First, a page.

"Virgin America treats the 99 percent like the 1 percent," President Obama said over the intercom during the airline's inaugural flight to Reagan Airport in DC this past Tuesday.
No, it wasn't actually Barack. It was his freakishly identical impersonator, Reggie Brown.
Virgin always kicks off new routes with localized themes, this time being no different as both 2012 presidential candidates worked the aisles.
It was a feat for Virgin to get into DCA, and they are now the only airline offering nonstop service from San Francisco. And to build onto the election-themed celebration on the flight, they also announced an inventive partnership with Rock The Vote.
For the first time in American history, passengers on board Virgin America planes will be able to register to vote directly from the "make a difference" menu on the in-flight entertainment platform. Guests may easily go online using inflight WiFi, scan the QR Code, and a mobile page powered by PromoJam Social Marketing Platform will launch on their phone. From this page flyers can take social actions, watch educational videos and register to vote with Rock The Vote -- cool stuff.
Oh Virgin America, how I love thee. Fueling us with mimosas at 6:30 a.m. and enabling me to spill a full anchor steam beer all over myself right before meeting Rock The Vote Executive Director, Heather Smith.
"We want people to understand the power they have as citizens in this country," Smith told me.
As 12,000 kids turn 18 everyday, Rock The Vote is attempting to reach them in as many places as they can -- a new mobile app, bus tour, a partnership with electronic music leaders Insomniac Events, and now at 35,000 feet in the air on Virgin. With a goal of 1.5 million new registered voters, it's partnerships like this that are required to help make that happen.
"We want to ensure people make their voice heard," Virgin America CEO, David Cush explained to me from the first class cabin.
Cush, who normally flies from the fourth row in coach, is a longtime veteran of the airline industry, Agassi Foundation board member and yoga practitioner. He's also got great hair.
I was thrilled to discuss with him the Rock The Vote partnership as well how giving back is part of Virgin's DNA.
"We have a sense of a higher purpose," Cush added. "Virgin's always been about having good, solid, profitable businesses but finding a way to give something back."
A lot of companies 'give back,' but in Virgin's case it's so much more.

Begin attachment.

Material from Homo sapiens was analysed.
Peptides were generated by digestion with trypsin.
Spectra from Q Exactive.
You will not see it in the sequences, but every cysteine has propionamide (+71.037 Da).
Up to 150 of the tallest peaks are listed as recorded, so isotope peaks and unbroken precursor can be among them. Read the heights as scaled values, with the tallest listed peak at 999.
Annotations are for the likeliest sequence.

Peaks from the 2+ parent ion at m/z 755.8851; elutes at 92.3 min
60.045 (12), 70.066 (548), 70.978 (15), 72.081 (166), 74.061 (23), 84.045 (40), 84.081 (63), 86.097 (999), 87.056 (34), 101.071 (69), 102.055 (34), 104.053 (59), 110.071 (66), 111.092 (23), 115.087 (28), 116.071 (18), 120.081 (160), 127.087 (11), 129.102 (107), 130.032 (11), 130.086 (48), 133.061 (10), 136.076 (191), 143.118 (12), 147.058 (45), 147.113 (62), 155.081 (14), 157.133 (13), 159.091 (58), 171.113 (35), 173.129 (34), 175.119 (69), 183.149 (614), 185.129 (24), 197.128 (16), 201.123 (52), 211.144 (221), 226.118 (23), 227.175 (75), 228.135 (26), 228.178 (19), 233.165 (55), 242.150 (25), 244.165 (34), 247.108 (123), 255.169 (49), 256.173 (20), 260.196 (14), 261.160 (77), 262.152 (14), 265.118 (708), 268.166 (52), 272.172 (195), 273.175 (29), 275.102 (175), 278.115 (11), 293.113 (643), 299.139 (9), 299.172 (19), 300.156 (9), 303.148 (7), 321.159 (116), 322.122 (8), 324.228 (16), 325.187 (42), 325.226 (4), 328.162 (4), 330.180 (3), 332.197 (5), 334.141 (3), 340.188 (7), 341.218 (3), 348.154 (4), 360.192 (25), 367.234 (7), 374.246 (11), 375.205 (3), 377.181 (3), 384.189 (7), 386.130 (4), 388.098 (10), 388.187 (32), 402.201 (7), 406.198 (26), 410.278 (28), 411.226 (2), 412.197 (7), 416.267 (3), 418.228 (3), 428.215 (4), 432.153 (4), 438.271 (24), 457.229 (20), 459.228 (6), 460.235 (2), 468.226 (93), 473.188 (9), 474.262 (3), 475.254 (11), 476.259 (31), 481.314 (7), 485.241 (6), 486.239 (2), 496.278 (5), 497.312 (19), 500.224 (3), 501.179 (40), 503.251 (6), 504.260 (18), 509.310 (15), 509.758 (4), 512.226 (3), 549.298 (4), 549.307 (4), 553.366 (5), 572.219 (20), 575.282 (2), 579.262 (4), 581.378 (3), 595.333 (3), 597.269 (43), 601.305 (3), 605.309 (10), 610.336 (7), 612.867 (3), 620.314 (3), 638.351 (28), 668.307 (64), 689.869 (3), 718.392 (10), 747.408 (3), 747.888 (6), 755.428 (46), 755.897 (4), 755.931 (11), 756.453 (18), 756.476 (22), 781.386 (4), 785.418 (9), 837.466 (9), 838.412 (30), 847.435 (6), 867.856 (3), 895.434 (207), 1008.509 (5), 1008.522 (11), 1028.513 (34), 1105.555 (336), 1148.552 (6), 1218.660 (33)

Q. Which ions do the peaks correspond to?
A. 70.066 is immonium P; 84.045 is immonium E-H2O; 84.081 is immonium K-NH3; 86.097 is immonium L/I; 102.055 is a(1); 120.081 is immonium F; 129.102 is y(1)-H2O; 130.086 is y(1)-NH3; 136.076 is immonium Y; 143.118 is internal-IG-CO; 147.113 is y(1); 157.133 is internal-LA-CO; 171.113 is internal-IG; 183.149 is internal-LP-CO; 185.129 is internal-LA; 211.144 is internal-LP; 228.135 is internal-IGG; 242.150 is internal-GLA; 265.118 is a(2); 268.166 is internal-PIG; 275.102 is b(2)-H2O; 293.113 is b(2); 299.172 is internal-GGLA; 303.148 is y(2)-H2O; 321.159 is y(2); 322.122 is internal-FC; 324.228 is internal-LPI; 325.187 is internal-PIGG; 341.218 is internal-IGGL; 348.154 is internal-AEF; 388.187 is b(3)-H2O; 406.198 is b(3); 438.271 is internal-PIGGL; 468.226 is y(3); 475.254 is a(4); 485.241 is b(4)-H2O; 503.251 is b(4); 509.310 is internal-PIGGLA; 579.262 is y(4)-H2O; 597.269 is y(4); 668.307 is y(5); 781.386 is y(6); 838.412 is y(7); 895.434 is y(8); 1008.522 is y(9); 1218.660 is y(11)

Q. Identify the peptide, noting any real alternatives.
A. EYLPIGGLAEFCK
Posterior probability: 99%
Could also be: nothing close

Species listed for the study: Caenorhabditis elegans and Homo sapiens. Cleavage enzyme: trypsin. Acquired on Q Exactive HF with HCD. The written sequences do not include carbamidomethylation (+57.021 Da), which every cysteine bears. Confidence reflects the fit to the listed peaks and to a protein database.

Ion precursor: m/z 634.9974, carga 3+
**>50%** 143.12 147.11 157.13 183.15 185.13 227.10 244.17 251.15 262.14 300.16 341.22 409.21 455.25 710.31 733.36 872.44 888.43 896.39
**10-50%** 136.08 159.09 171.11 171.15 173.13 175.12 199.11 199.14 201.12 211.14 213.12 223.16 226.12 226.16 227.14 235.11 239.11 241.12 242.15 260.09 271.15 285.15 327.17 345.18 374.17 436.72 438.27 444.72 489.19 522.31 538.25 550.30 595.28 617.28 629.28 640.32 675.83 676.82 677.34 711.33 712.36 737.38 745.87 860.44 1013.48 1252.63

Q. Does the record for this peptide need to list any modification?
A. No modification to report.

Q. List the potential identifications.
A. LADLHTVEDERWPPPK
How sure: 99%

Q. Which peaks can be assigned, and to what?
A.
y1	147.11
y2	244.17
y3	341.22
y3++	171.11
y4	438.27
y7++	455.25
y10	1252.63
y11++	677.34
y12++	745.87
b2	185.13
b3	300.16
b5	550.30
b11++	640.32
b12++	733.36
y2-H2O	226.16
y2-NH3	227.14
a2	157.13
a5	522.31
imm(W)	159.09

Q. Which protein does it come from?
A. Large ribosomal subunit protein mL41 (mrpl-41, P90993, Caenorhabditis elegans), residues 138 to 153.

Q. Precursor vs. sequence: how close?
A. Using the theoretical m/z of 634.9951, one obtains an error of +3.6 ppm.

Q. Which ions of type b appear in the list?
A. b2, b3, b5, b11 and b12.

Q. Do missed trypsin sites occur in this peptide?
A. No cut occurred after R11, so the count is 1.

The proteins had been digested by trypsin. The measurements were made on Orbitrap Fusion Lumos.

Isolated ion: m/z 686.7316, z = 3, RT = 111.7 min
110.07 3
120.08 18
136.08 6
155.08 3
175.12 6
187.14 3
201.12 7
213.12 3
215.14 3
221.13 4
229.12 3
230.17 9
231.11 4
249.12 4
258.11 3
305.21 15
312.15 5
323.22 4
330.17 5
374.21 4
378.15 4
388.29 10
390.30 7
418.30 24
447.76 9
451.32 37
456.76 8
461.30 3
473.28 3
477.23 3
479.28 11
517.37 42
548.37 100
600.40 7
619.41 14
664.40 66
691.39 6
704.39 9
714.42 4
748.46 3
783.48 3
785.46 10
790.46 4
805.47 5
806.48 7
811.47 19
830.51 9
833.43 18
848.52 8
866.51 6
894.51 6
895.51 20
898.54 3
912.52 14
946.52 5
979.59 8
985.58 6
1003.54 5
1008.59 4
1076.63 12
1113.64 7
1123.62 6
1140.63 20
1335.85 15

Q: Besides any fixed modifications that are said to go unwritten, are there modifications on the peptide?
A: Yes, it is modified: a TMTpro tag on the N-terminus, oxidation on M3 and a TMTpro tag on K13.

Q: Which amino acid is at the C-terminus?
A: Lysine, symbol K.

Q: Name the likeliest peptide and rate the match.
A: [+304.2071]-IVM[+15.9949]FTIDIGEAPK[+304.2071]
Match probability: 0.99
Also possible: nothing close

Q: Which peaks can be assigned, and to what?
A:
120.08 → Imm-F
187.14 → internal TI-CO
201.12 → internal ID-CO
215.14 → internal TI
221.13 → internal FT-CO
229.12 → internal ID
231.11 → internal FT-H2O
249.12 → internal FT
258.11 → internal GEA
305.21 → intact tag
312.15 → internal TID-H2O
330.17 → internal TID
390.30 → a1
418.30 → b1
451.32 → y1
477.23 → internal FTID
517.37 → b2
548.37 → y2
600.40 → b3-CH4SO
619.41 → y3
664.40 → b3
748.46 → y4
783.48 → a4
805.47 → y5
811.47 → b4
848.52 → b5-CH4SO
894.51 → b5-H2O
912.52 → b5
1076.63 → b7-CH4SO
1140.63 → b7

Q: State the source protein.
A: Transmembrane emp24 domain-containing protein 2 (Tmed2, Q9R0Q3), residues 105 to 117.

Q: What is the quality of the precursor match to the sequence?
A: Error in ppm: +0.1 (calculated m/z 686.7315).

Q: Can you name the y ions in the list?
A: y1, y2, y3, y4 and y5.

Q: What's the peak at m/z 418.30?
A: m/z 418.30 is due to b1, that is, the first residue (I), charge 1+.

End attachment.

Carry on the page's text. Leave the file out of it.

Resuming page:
Not only do they change the game time and time again by raising the status quo in various businesses, they impact how we think. They're a reflection of the consciousness of their founder, Richard Branson, and it's contagious.
As Cush describes it, "Here's a guy that could sit on his island and do nothing, but he's interested in pushing human boundaries and going out and seeing what's achievable."
Like building commercial submarines and spacelines.
I may have peaked at age 27, as I was fortunate enough to sit next to Branson last year on another Virgin America flight while he witnessed his spaceship flying for the first time out the window next to us. I had to get Cush's thoughts on Galactic as just last week Virgin America announced they're offering a ticket to space as part of the Elevate frequent flier program.
"it's very aspirational for people. I'm hoping that as more and more people go into space that it just opens up people's imagination as to what is possible," he said.
Yes sir! It's working, and the role this company plays in accelerating that kind of social change is only going to get bigger.
Okay, I'll stop gushing.
All in all, it was another great day filled with inspiration from the Virgin team, and a milestone for Rock The Vote. Until we meet again, Uncle Rich.
I'll leave you with this thought as given to me from Heather Smith:
"There are 46 million voters under the age of 30. That's one in every four voters in this entire country, that's a ton of power if we use it. Young people understand that we can change the world, we just have to do something with that power we have."
All photos used with permission.